Child stars often wind up trapped in the amber of nostalgia — particularly those whose adult fame doesn't match the acclaim they collected as a kid. To the fans who adored them in their own lost youth, they remain forever unchanged. But that can be more of a burden than a blessing for former juvenile celebrities who commit the ultimate career sin: growing up.
Aaron Carter, 34, who was found dead in the bathtub of his California home on November 5, represents an extremely sad example of this phenomenon.
Carter first opened for the Backstreet Boys, which included his older brother Nick, at age nine. And before long, he was a bona fide sensation, thanks to albums such as 2000's Aaron's Party(Come and Get It) and 2001's Oh Aaron, which he supported with a megatour that stopped in Denver early the next year.
Prior to the gig, in February 2002, I interviewed Carter for Westwordfor two very important reasons: My then-eight-year-old twin daughters, Ellie and Lora, who absolutely adored him. He was fourteen at the time, and he couldn't have been kinder or more accommodating. I asked if he would say hello to my progeny by name so I could play them the recording that evening, and he happily complied. Somewhere, I've got a cassette with him exclaiming, "Hi, Ellie! Hi, Lora!"
But reading the resulting transcript today is a bittersweet experience, given the turn his life took when the spotlight dimmed: arrests, substance abuse and mental health struggles and more. At one point in the conversation, he said he'd avoid the type of legal trouble that had ensnared Nick by "not making myself too obvious," and while he didn't pledge never to curse when he rapped in the future, he stressed, "I wouldn't ever want to be a bad influence."
Still, the exuberance and innocence that made Carter so appealing continues to reverberate two decades later. His words are a nice way to remember him on such a sad day.
The complete Q&A is below, following the video for "Aaron's Party."
"The Junior Bomb"
February 7, 2002
Westword: My daughters inform me that one of the magazines they read called you "the hottest boy alive."
Aaron Carter: Whoa! I hadn't heard about that.
How does something like that make you feel?
I don't know. It's kinda weird, you know?
My daughters are eight, and I know a lot of your biggest fans are around that age. But are some of them your age or older?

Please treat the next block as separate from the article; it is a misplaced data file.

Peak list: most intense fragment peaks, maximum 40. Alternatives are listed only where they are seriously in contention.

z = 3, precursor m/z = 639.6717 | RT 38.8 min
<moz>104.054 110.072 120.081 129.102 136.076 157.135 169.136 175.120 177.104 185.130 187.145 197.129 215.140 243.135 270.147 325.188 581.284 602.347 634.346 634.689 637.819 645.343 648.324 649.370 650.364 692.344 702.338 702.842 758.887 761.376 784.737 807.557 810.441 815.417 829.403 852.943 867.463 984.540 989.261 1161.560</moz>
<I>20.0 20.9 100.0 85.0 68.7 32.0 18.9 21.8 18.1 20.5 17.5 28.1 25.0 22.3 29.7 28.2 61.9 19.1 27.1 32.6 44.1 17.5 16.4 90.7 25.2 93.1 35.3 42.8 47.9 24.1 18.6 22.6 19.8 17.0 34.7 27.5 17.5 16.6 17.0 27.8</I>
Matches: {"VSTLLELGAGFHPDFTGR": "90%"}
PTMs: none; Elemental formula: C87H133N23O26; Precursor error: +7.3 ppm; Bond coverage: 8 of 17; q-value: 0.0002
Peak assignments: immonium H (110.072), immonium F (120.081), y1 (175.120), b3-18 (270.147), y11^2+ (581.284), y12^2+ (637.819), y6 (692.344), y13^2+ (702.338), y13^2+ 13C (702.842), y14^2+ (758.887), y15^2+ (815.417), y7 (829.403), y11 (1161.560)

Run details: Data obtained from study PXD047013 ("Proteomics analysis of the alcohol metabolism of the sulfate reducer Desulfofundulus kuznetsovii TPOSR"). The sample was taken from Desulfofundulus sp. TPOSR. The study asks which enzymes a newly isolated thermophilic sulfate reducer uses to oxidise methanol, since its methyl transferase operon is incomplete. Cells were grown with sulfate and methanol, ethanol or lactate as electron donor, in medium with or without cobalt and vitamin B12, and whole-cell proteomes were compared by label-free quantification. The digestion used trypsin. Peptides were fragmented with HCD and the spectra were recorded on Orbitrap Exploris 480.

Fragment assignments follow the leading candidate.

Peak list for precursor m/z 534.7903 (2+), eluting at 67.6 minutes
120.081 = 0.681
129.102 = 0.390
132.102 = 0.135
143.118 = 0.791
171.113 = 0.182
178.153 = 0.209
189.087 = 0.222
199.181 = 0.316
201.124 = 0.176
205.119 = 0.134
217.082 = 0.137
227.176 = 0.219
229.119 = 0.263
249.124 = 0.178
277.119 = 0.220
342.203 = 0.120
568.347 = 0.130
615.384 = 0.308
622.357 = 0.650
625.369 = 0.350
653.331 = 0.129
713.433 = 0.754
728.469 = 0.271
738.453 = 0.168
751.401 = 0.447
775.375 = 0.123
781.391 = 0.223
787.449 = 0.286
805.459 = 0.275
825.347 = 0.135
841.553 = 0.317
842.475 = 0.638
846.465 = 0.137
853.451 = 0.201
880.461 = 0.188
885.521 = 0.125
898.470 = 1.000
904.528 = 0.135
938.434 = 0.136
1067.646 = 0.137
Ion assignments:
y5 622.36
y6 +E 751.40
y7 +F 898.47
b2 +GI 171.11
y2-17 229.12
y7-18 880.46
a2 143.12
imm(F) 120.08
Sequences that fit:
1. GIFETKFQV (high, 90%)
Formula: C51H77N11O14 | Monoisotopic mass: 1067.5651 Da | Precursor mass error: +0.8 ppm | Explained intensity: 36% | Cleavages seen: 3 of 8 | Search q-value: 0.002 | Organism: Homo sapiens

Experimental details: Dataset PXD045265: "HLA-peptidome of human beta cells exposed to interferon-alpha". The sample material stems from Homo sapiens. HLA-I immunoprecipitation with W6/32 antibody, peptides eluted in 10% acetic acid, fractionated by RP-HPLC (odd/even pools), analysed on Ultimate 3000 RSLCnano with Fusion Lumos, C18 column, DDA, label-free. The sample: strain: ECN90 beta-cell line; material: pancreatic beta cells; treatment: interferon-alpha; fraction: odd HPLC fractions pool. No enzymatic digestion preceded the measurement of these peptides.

Yeah, I've got a lot of older fans. Sixteen, seventeen. And some grownups, too.
Is it strange to have so many little kids in love with you? Do you like it better when it's the sixteen-year-olds?
No, it doesn't matter, because they're all the same, really. They all scream just as loud!
When you're in concert and the fans are screaming, is it sometimes hard to concentrate on performing?
Sometimes it is. Sometimes I'll drop a couple lines or something, and my dancers'll look at me like, "Sing the line!" And I'll be like, "Wait a minute!" Sometimes I'll go blank like that, and I'll be like, "What's wrong with me?"
Do you understand why they scream that way?
Sometimes I don't understand — I don't know why. But I guess they just scream because they love me. Like for me, if I was to see Steve Perry, I'd scream my butt off.
You're a Journey fan?
Oh, yeah. I'm a big Journey fan.
Have you ever met Steve Perry?
No, but I talked to him once on the phone. He's a nice guy. He and David Foster — they wrote "I Stand Alone" for Quest for Camelot — are writing a song for me right now. Which is so cool, because he's the reason I wanted to become a singer.
Was there one of his songs that really connected with you?
Yeah, "Wheel in the Sky." That's my favorite one. My dad used to listen to it; he used to jam to that song in his Camaro.
In the past, you've talked about wanting to be a marine biologist someday. Are you still interested in that?
Definitely. When I get a little older, when I'm twenty or something, I'm gonna go to college for it.
Does that mean you can imagine a time when you're not a performer?
I'm not gonna do marine biology for a while — and I'm just gonna do it for a while and see what it's like. But I'm never gonna stop singing.
Still, if you were a marine biologist, you wouldn't be recognized everywhere you go. Or do you like it when kids recognize you?
It's cool with me. It's never been a problem, and it's my life. I've got to get used to it.
It's been pretty much your whole life, hasn't it? Can you remember a time when you weren't famous?
Oh, yeah. I can remember back to when I was little and I wanted so bad to become a superstar and stuff. And before that, when I was, like, five, I wanted to be Peter Pan! [Laughs]
I've read that your brother Nick thinks being famous is the reason he was arrested a few weeks ago. Did what happened seem unfair to you?
Very unfair, very unfair. I talked to my brother, and they just did it because he's Nick Carter. But it's okay; everything's great now, and he's recording for his new album.